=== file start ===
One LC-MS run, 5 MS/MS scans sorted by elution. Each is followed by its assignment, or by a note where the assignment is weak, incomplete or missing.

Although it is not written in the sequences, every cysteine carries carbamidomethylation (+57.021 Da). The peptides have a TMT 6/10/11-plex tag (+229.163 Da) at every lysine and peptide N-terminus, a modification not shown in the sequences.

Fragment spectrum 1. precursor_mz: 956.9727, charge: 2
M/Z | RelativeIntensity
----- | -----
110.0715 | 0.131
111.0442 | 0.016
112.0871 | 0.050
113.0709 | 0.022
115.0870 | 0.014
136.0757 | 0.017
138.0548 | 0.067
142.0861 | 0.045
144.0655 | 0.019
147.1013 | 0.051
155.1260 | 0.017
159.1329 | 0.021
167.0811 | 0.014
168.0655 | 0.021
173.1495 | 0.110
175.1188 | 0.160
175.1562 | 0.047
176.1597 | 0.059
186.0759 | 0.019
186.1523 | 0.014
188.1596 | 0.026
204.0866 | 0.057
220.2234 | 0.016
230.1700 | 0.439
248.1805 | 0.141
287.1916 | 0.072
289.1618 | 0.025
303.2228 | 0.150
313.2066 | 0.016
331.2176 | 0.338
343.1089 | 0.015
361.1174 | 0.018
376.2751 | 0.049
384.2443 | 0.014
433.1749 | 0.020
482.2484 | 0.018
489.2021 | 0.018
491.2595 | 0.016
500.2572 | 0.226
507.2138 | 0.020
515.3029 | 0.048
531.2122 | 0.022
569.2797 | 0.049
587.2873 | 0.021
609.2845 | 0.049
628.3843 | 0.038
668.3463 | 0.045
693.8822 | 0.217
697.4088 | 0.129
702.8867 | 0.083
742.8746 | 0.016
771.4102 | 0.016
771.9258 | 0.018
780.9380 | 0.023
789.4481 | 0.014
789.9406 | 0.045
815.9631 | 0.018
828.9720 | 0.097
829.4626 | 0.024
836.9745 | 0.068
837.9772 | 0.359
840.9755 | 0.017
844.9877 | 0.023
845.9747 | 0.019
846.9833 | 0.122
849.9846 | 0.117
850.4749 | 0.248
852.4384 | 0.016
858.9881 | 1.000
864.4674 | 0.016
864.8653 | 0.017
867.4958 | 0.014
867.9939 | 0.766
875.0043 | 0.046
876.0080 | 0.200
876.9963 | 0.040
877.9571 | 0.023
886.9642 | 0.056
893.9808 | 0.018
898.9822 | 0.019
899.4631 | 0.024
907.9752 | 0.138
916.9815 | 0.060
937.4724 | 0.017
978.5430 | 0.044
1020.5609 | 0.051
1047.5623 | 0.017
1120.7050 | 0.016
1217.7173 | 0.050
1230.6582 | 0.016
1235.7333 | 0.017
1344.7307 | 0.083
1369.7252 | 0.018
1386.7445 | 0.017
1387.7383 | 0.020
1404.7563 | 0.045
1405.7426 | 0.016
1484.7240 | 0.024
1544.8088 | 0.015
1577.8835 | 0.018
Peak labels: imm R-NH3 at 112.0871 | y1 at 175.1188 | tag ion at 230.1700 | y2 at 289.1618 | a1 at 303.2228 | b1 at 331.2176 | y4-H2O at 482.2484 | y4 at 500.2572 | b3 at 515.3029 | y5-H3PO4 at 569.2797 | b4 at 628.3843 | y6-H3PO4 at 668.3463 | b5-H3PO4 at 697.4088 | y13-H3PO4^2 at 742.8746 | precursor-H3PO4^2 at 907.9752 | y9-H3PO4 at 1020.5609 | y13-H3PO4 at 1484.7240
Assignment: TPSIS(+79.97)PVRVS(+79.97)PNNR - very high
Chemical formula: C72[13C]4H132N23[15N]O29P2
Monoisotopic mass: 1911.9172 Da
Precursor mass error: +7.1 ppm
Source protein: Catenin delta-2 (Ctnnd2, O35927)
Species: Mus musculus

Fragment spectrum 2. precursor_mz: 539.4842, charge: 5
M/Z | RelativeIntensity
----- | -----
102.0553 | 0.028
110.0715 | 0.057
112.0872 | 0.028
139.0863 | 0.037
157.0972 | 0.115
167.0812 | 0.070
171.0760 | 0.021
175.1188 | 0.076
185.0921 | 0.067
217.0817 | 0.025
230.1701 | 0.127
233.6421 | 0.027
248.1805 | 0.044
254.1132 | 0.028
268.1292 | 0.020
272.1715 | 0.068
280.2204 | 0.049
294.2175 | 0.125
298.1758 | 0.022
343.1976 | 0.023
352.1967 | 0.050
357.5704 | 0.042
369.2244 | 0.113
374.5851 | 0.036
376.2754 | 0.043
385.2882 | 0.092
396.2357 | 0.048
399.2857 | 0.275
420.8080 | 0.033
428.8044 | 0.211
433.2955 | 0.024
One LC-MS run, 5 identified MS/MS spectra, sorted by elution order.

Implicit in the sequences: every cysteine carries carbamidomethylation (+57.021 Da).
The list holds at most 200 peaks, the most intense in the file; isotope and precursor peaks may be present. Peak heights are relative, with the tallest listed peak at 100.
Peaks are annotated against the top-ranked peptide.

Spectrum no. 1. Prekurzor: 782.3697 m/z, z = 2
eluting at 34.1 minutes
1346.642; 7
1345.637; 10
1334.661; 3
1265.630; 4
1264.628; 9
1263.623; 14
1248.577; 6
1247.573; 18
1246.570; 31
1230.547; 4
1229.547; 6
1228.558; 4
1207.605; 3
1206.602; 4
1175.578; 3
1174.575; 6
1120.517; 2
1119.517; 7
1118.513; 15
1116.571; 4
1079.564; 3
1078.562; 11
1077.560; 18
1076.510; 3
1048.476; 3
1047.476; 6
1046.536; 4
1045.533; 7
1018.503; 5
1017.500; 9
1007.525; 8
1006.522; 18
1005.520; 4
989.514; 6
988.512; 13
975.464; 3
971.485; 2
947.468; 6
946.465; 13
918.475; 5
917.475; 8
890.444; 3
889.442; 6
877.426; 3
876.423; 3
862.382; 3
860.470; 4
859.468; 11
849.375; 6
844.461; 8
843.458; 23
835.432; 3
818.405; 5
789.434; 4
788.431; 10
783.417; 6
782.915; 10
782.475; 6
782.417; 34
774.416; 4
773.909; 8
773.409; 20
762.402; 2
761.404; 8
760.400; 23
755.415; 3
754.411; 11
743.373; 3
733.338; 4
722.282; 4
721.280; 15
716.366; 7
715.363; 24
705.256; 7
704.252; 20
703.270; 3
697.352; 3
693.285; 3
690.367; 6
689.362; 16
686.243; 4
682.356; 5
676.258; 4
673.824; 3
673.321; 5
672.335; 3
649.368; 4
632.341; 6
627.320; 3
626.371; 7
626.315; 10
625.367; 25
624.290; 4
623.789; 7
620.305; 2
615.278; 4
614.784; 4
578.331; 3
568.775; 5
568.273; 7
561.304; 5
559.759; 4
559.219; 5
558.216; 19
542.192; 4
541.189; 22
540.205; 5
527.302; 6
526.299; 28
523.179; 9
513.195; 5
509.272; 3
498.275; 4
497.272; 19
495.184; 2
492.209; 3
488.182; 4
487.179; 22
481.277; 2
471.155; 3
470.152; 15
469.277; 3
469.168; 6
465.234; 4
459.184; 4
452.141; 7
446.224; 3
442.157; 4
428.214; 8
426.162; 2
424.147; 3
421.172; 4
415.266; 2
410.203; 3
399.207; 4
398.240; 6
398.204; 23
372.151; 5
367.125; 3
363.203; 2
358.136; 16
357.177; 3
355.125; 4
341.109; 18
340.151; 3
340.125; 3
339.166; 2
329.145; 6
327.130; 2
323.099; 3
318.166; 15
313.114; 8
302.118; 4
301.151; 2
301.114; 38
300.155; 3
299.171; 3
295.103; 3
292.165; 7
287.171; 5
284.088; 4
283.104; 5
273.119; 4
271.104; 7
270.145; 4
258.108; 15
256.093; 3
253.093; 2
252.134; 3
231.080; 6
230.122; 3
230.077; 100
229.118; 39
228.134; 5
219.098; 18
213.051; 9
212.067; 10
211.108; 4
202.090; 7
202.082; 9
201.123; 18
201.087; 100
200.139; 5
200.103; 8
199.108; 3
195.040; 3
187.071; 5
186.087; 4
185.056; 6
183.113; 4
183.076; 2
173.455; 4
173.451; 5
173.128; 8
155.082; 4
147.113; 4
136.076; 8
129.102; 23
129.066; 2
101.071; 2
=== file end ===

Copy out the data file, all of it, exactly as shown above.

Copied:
One LC-MS run, 5 MS/MS scans sorted by elution. Each is followed by its assignment, or by a note where the assignment is weak, incomplete or missing.

Although it is not written in the sequences, every cysteine carries carbamidomethylation (+57.021 Da). The peptides have a TMT 6/10/11-plex tag (+229.163 Da) at every lysine and peptide N-terminus, a modification not shown in the sequences.

Fragment spectrum 1. precursor_mz: 956.9727, charge: 2
M/Z | RelativeIntensity
----- | -----
110.0715 | 0.131
111.0442 | 0.016
112.0871 | 0.050
113.0709 | 0.022
115.0870 | 0.014
136.0757 | 0.017
138.0548 | 0.067
142.0861 | 0.045
144.0655 | 0.019
147.1013 | 0.051
155.1260 | 0.017
159.1329 | 0.021
167.0811 | 0.014
168.0655 | 0.021
173.1495 | 0.110
175.1188 | 0.160
175.1562 | 0.047
176.1597 | 0.059
186.0759 | 0.019
186.1523 | 0.014
188.1596 | 0.026
204.0866 | 0.057
220.2234 | 0.016
230.1700 | 0.439
248.1805 | 0.141
287.1916 | 0.072
289.1618 | 0.025
303.2228 | 0.150
313.2066 | 0.016
331.2176 | 0.338
343.1089 | 0.015
361.1174 | 0.018
376.2751 | 0.049
384.2443 | 0.014
433.1749 | 0.020
482.2484 | 0.018
489.2021 | 0.018
491.2595 | 0.016
500.2572 | 0.226
507.2138 | 0.020
515.3029 | 0.048
531.2122 | 0.022
569.2797 | 0.049
587.2873 | 0.021
609.2845 | 0.049
628.3843 | 0.038
668.3463 | 0.045
693.8822 | 0.217
697.4088 | 0.129
702.8867 | 0.083
742.8746 | 0.016
771.4102 | 0.016
771.9258 | 0.018
780.9380 | 0.023
789.4481 | 0.014
789.9406 | 0.045
815.9631 | 0.018
828.9720 | 0.097
829.4626 | 0.024
836.9745 | 0.068
837.9772 | 0.359
840.9755 | 0.017
844.9877 | 0.023
845.9747 | 0.019
846.9833 | 0.122
849.9846 | 0.117
850.4749 | 0.248
852.4384 | 0.016
858.9881 | 1.000
864.4674 | 0.016
864.8653 | 0.017
867.4958 | 0.014
867.9939 | 0.766
875.0043 | 0.046
876.0080 | 0.200
876.9963 | 0.040
877.9571 | 0.023
886.9642 | 0.056
893.9808 | 0.018
898.9822 | 0.019
899.4631 | 0.024
907.9752 | 0.138
916.9815 | 0.060
937.4724 | 0.017
978.5430 | 0.044
1020.5609 | 0.051
1047.5623 | 0.017
1120.7050 | 0.016
1217.7173 | 0.050
1230.6582 | 0.016
1235.7333 | 0.017
1344.7307 | 0.083
1369.7252 | 0.018
1386.7445 | 0.017
1387.7383 | 0.020
1404.7563 | 0.045
1405.7426 | 0.016
1484.7240 | 0.024
1544.8088 | 0.015
1577.8835 | 0.018
Peak labels: imm R-NH3 at 112.0871 | y1 at 175.1188 | tag ion at 230.1700 | y2 at 289.1618 | a1 at 303.2228 | b1 at 331.2176 | y4-H2O at 482.2484 | y4 at 500.2572 | b3 at 515.3029 | y5-H3PO4 at 569.2797 | b4 at 628.3843 | y6-H3PO4 at 668.3463 | b5-H3PO4 at 697.4088 | y13-H3PO4^2 at 742.8746 | precursor-H3PO4^2 at 907.9752 | y9-H3PO4 at 1020.5609 | y13-H3PO4 at 1484.7240
Assignment: TPSIS(+79.97)PVRVS(+79.97)PNNR - very high
Chemical formula: C72[13C]4H132N23[15N]O29P2
Monoisotopic mass: 1911.9172 Da
Precursor mass error: +7.1 ppm
Source protein: Catenin delta-2 (Ctnnd2, O35927)
Species: Mus musculus

Fragment spectrum 2. precursor_mz: 539.4842, charge: 5
M/Z | RelativeIntensity
----- | -----
102.0553 | 0.028
110.0715 | 0.057
112.0872 | 0.028
139.0863 | 0.037
157.0972 | 0.115
167.0812 | 0.070
171.0760 | 0.021
175.1188 | 0.076
185.0921 | 0.067
217.0817 | 0.025
230.1701 | 0.127
233.6421 | 0.027
248.1805 | 0.044
254.1132 | 0.028
268.1292 | 0.020
272.1715 | 0.068
280.2204 | 0.049
294.2175 | 0.125
298.1758 | 0.022
343.1976 | 0.023
352.1967 | 0.050
357.5704 | 0.042
369.2244 | 0.113
374.5851 | 0.036
376.2754 | 0.043
385.2882 | 0.092
396.2357 | 0.048
399.2857 | 0.275
420.8080 | 0.033
428.8044 | 0.211
433.2955 | 0.024
One LC-MS run, 5 identified MS/MS spectra, sorted by elution order.

Implicit in the sequences: every cysteine carries carbamidomethylation (+57.021 Da).
The list holds at most 200 peaks, the most intense in the file; isotope and precursor peaks may be present. Peak heights are relative, with the tallest listed peak at 100.
Peaks are annotated against the top-ranked peptide.

Spectrum no. 1. Prekurzor: 782.3697 m/z, z = 2
eluting at 34.1 minutes
1346.642; 7
1345.637; 10
1334.661; 3
1265.630; 4
1264.628; 9
1263.623; 14
1248.577; 6
1247.573; 18
1246.570; 31
1230.547; 4
1229.547; 6
1228.558; 4
1207.605; 3
1206.602; 4
1175.578; 3
1174.575; 6
1120.517; 2
1119.517; 7
1118.513; 15
1116.571; 4
1079.564; 3
1078.562; 11
1077.560; 18
1076.510; 3
1048.476; 3
1047.476; 6
1046.536; 4
1045.533; 7
1018.503; 5
1017.500; 9
1007.525; 8
1006.522; 18
1005.520; 4
989.514; 6
988.512; 13
975.464; 3
971.485; 2
947.468; 6
946.465; 13
918.475; 5
917.475; 8
890.444; 3
889.442; 6
877.426; 3
876.423; 3
862.382; 3
860.470; 4
859.468; 11
849.375; 6
844.461; 8
843.458; 23
835.432; 3
818.405; 5
789.434; 4
788.431; 10
783.417; 6
782.915; 10
782.475; 6
782.417; 34
774.416; 4
773.909; 8
773.409; 20
762.402; 2
761.404; 8
760.400; 23
755.415; 3
754.411; 11
743.373; 3
733.338; 4
722.282; 4
721.280; 15
716.366; 7
715.363; 24
705.256; 7
704.252; 20
703.270; 3
697.352; 3
693.285; 3
690.367; 6
689.362; 16
686.243; 4
682.356; 5
676.258; 4
673.824; 3
673.321; 5
672.335; 3
649.368; 4
632.341; 6
627.320; 3
626.371; 7
626.315; 10
625.367; 25
624.290; 4
623.789; 7
620.305; 2
615.278; 4
614.784; 4
578.331; 3
568.775; 5
568.273; 7
561.304; 5
559.759; 4
559.219; 5
558.216; 19
542.192; 4
541.189; 22
540.205; 5
527.302; 6
526.299; 28
523.179; 9
513.195; 5
509.272; 3
498.275; 4
497.272; 19
495.184; 2
492.209; 3
488.182; 4
487.179; 22
481.277; 2
471.155; 3
470.152; 15
469.277; 3
469.168; 6
465.234; 4
459.184; 4
452.141; 7
446.224; 3
442.157; 4
428.214; 8
426.162; 2
424.147; 3
421.172; 4
415.266; 2
410.203; 3
399.207; 4
398.240; 6
398.204; 23
372.151; 5
367.125; 3
363.203; 2
358.136; 16
357.177; 3
355.125; 4
341.109; 18
340.151; 3
340.125; 3
339.166; 2
329.145; 6
327.130; 2
323.099; 3
318.166; 15
313.114; 8
302.118; 4
301.151; 2
301.114; 38
300.155; 3
299.171; 3
295.103; 3
292.165; 7
287.171; 5
284.088; 4
283.104; 5
273.119; 4
271.104; 7
270.145; 4
258.108; 15
256.093; 3
253.093; 2
252.134; 3
231.080; 6
230.122; 3
230.077; 100
229.118; 39
228.134; 5
219.098; 18
213.051; 9
212.067; 10
211.108; 4
202.090; 7
202.082; 9
201.123; 18
201.087; 100
200.139; 5
200.103; 8
199.108; 3
195.040; 3
187.071; 5
186.087; 4
185.056; 6
183.113; 4
183.076; 2
173.455; 4
173.451; 5
173.128; 8
155.082; 4
147.113; 4
136.076; 8
129.102; 23
129.066; 2
101.071; 2